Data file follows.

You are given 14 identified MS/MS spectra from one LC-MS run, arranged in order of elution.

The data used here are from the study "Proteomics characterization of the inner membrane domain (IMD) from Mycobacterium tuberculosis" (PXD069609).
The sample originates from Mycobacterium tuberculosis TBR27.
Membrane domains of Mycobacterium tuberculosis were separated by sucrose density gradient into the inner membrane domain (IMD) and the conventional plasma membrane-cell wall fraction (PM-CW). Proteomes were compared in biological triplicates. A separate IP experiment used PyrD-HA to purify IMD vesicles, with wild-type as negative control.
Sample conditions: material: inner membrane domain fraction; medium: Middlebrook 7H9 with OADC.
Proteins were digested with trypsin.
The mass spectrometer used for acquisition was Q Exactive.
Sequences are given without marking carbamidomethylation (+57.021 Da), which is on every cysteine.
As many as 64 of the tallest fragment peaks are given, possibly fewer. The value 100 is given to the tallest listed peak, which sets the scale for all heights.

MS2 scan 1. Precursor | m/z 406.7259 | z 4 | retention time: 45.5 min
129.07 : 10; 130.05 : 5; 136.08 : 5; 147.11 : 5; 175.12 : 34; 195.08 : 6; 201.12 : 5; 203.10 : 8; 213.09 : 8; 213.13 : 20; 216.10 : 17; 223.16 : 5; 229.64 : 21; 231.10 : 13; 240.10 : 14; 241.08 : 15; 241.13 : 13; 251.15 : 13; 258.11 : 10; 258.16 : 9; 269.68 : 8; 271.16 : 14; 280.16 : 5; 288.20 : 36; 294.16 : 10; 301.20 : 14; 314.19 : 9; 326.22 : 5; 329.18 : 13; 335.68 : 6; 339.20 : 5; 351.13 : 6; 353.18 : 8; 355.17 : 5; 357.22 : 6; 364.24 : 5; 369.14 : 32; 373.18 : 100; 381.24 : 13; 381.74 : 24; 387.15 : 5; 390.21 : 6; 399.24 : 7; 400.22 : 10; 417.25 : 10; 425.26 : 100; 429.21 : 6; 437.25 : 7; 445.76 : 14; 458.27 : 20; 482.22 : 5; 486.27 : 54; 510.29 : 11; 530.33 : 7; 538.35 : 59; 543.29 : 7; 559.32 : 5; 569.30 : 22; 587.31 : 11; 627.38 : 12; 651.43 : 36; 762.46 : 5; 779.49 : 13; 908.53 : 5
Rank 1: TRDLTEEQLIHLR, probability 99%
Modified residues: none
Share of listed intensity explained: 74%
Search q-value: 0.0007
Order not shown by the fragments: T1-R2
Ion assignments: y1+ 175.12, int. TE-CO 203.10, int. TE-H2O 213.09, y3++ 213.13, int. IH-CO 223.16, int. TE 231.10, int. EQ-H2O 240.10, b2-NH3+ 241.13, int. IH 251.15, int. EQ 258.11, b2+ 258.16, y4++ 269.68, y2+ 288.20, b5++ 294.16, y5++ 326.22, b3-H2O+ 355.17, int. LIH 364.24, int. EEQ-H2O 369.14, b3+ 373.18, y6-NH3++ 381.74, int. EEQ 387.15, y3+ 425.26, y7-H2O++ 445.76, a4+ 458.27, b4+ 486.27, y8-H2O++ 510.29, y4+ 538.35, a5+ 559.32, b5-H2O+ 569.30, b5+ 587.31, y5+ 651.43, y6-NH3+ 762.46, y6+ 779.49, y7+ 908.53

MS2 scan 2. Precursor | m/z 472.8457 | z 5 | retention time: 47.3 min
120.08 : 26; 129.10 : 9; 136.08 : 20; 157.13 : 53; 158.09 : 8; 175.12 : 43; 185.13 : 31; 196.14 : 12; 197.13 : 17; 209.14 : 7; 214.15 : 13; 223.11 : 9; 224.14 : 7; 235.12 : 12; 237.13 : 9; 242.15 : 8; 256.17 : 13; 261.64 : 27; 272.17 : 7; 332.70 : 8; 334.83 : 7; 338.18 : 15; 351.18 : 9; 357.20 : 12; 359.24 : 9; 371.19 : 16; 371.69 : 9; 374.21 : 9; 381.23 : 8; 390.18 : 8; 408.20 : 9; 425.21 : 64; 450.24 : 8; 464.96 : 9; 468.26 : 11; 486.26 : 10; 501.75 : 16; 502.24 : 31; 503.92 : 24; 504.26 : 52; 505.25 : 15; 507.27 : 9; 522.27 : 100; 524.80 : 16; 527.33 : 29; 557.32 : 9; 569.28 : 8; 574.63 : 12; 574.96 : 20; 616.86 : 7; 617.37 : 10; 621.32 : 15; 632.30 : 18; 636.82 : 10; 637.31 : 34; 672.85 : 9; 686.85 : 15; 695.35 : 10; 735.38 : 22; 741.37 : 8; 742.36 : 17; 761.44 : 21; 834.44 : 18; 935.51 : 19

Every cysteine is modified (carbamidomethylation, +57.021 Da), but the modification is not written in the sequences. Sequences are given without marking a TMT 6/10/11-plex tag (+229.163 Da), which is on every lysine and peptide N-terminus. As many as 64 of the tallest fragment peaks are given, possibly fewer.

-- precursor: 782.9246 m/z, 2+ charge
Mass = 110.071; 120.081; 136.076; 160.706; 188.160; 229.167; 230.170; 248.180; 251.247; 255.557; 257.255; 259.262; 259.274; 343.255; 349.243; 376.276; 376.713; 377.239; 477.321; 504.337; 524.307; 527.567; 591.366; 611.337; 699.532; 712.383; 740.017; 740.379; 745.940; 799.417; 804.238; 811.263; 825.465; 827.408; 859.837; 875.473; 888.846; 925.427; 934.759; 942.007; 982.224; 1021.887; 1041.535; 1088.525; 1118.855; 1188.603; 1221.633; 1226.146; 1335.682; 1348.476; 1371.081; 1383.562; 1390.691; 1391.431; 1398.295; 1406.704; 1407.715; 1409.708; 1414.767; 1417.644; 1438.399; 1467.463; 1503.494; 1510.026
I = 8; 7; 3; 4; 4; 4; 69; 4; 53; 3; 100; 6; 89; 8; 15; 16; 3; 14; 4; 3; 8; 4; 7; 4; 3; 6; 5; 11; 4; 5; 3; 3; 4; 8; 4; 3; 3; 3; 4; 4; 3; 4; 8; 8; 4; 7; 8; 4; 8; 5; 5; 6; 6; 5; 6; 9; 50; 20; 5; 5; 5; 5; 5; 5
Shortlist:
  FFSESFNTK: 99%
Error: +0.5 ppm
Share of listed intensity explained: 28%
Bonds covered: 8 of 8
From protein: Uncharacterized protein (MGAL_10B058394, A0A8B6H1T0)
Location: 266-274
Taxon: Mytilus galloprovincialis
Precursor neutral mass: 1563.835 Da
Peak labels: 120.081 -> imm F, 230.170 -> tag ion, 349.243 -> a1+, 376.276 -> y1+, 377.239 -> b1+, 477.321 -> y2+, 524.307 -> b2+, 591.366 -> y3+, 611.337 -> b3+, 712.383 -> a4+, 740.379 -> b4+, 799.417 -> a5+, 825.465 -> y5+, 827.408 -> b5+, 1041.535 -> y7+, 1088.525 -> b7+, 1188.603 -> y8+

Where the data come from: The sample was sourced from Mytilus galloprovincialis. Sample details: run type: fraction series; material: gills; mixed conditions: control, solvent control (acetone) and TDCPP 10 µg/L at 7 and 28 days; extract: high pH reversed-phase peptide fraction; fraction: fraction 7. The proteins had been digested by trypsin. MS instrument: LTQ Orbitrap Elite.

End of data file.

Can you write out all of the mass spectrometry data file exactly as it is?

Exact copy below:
You are given 14 identified MS/MS spectra from one LC-MS run, arranged in order of elution.

The data used here are from the study "Proteomics characterization of the inner membrane domain (IMD) from Mycobacterium tuberculosis" (PXD069609).
The sample originates from Mycobacterium tuberculosis TBR27.
Membrane domains of Mycobacterium tuberculosis were separated by sucrose density gradient into the inner membrane domain (IMD) and the conventional plasma membrane-cell wall fraction (PM-CW). Proteomes were compared in biological triplicates. A separate IP experiment used PyrD-HA to purify IMD vesicles, with wild-type as negative control.
Sample conditions: material: inner membrane domain fraction; medium: Middlebrook 7H9 with OADC.
Proteins were digested with trypsin.
The mass spectrometer used for acquisition was Q Exactive.
Sequences are given without marking carbamidomethylation (+57.021 Da), which is on every cysteine.
As many as 64 of the tallest fragment peaks are given, possibly fewer. The value 100 is given to the tallest listed peak, which sets the scale for all heights.

MS2 scan 1. Precursor | m/z 406.7259 | z 4 | retention time: 45.5 min
129.07 : 10; 130.05 : 5; 136.08 : 5; 147.11 : 5; 175.12 : 34; 195.08 : 6; 201.12 : 5; 203.10 : 8; 213.09 : 8; 213.13 : 20; 216.10 : 17; 223.16 : 5; 229.64 : 21; 231.10 : 13; 240.10 : 14; 241.08 : 15; 241.13 : 13; 251.15 : 13; 258.11 : 10; 258.16 : 9; 269.68 : 8; 271.16 : 14; 280.16 : 5; 288.20 : 36; 294.16 : 10; 301.20 : 14; 314.19 : 9; 326.22 : 5; 329.18 : 13; 335.68 : 6; 339.20 : 5; 351.13 : 6; 353.18 : 8; 355.17 : 5; 357.22 : 6; 364.24 : 5; 369.14 : 32; 373.18 : 100; 381.24 : 13; 381.74 : 24; 387.15 : 5; 390.21 : 6; 399.24 : 7; 400.22 : 10; 417.25 : 10; 425.26 : 100; 429.21 : 6; 437.25 : 7; 445.76 : 14; 458.27 : 20; 482.22 : 5; 486.27 : 54; 510.29 : 11; 530.33 : 7; 538.35 : 59; 543.29 : 7; 559.32 : 5; 569.30 : 22; 587.31 : 11; 627.38 : 12; 651.43 : 36; 762.46 : 5; 779.49 : 13; 908.53 : 5
Rank 1: TRDLTEEQLIHLR, probability 99%
Modified residues: none
Share of listed intensity explained: 74%
Search q-value: 0.0007
Order not shown by the fragments: T1-R2
Ion assignments: y1+ 175.12, int. TE-CO 203.10, int. TE-H2O 213.09, y3++ 213.13, int. IH-CO 223.16, int. TE 231.10, int. EQ-H2O 240.10, b2-NH3+ 241.13, int. IH 251.15, int. EQ 258.11, b2+ 258.16, y4++ 269.68, y2+ 288.20, b5++ 294.16, y5++ 326.22, b3-H2O+ 355.17, int. LIH 364.24, int. EEQ-H2O 369.14, b3+ 373.18, y6-NH3++ 381.74, int. EEQ 387.15, y3+ 425.26, y7-H2O++ 445.76, a4+ 458.27, b4+ 486.27, y8-H2O++ 510.29, y4+ 538.35, a5+ 559.32, b5-H2O+ 569.30, b5+ 587.31, y5+ 651.43, y6-NH3+ 762.46, y6+ 779.49, y7+ 908.53

MS2 scan 2. Precursor | m/z 472.8457 | z 5 | retention time: 47.3 min
120.08 : 26; 129.10 : 9; 136.08 : 20; 157.13 : 53; 158.09 : 8; 175.12 : 43; 185.13 : 31; 196.14 : 12; 197.13 : 17; 209.14 : 7; 214.15 : 13; 223.11 : 9; 224.14 : 7; 235.12 : 12; 237.13 : 9; 242.15 : 8; 256.17 : 13; 261.64 : 27; 272.17 : 7; 332.70 : 8; 334.83 : 7; 338.18 : 15; 351.18 : 9; 357.20 : 12; 359.24 : 9; 371.19 : 16; 371.69 : 9; 374.21 : 9; 381.23 : 8; 390.18 : 8; 408.20 : 9; 425.21 : 64; 450.24 : 8; 464.96 : 9; 468.26 : 11; 486.26 : 10; 501.75 : 16; 502.24 : 31; 503.92 : 24; 504.26 : 52; 505.25 : 15; 507.27 : 9; 522.27 : 100; 524.80 : 16; 527.33 : 29; 557.32 : 9; 569.28 : 8; 574.63 : 12; 574.96 : 20; 616.86 : 7; 617.37 : 10; 621.32 : 15; 632.30 : 18; 636.82 : 10; 637.31 : 34; 672.85 : 9; 686.85 : 15; 695.35 : 10; 735.38 : 22; 741.37 : 8; 742.36 : 17; 761.44 : 21; 834.44 : 18; 935.51 : 19

Every cysteine is modified (carbamidomethylation, +57.021 Da), but the modification is not written in the sequences. Sequences are given without marking a TMT 6/10/11-plex tag (+229.163 Da), which is on every lysine and peptide N-terminus. As many as 64 of the tallest fragment peaks are given, possibly fewer.

-- precursor: 782.9246 m/z, 2+ charge
Mass = 110.071; 120.081; 136.076; 160.706; 188.160; 229.167; 230.170; 248.180; 251.247; 255.557; 257.255; 259.262; 259.274; 343.255; 349.243; 376.276; 376.713; 377.239; 477.321; 504.337; 524.307; 527.567; 591.366; 611.337; 699.532; 712.383; 740.017; 740.379; 745.940; 799.417; 804.238; 811.263; 825.465; 827.408; 859.837; 875.473; 888.846; 925.427; 934.759; 942.007; 982.224; 1021.887; 1041.535; 1088.525; 1118.855; 1188.603; 1221.633; 1226.146; 1335.682; 1348.476; 1371.081; 1383.562; 1390.691; 1391.431; 1398.295; 1406.704; 1407.715; 1409.708; 1414.767; 1417.644; 1438.399; 1467.463; 1503.494; 1510.026
I = 8; 7; 3; 4; 4; 4; 69; 4; 53; 3; 100; 6; 89; 8; 15; 16; 3; 14; 4; 3; 8; 4; 7; 4; 3; 6; 5; 11; 4; 5; 3; 3; 4; 8; 4; 3; 3; 3; 4; 4; 3; 4; 8; 8; 4; 7; 8; 4; 8; 5; 5; 6; 6; 5; 6; 9; 50; 20; 5; 5; 5; 5; 5; 5
Shortlist:
  FFSESFNTK: 99%
Error: +0.5 ppm
Share of listed intensity explained: 28%
Bonds covered: 8 of 8
From protein: Uncharacterized protein (MGAL_10B058394, A0A8B6H1T0)
Location: 266-274
Taxon: Mytilus galloprovincialis
Precursor neutral mass: 1563.835 Da
Peak labels: 120.081 -> imm F, 230.170 -> tag ion, 349.243 -> a1+, 376.276 -> y1+, 377.239 -> b1+, 477.321 -> y2+, 524.307 -> b2+, 591.366 -> y3+, 611.337 -> b3+, 712.383 -> a4+, 740.379 -> b4+, 799.417 -> a5+, 825.465 -> y5+, 827.408 -> b5+, 1041.535 -> y7+, 1088.525 -> b7+, 1188.603 -> y8+

Where the data come from: The sample was sourced from Mytilus galloprovincialis. Sample details: run type: fraction series; material: gills; mixed conditions: control, solvent control (acetone) and TDCPP 10 µg/L at 7 and 28 days; extract: high pH reversed-phase peptide fraction; fraction: fraction 7. The proteins had been digested by trypsin. MS instrument: LTQ Orbitrap Elite.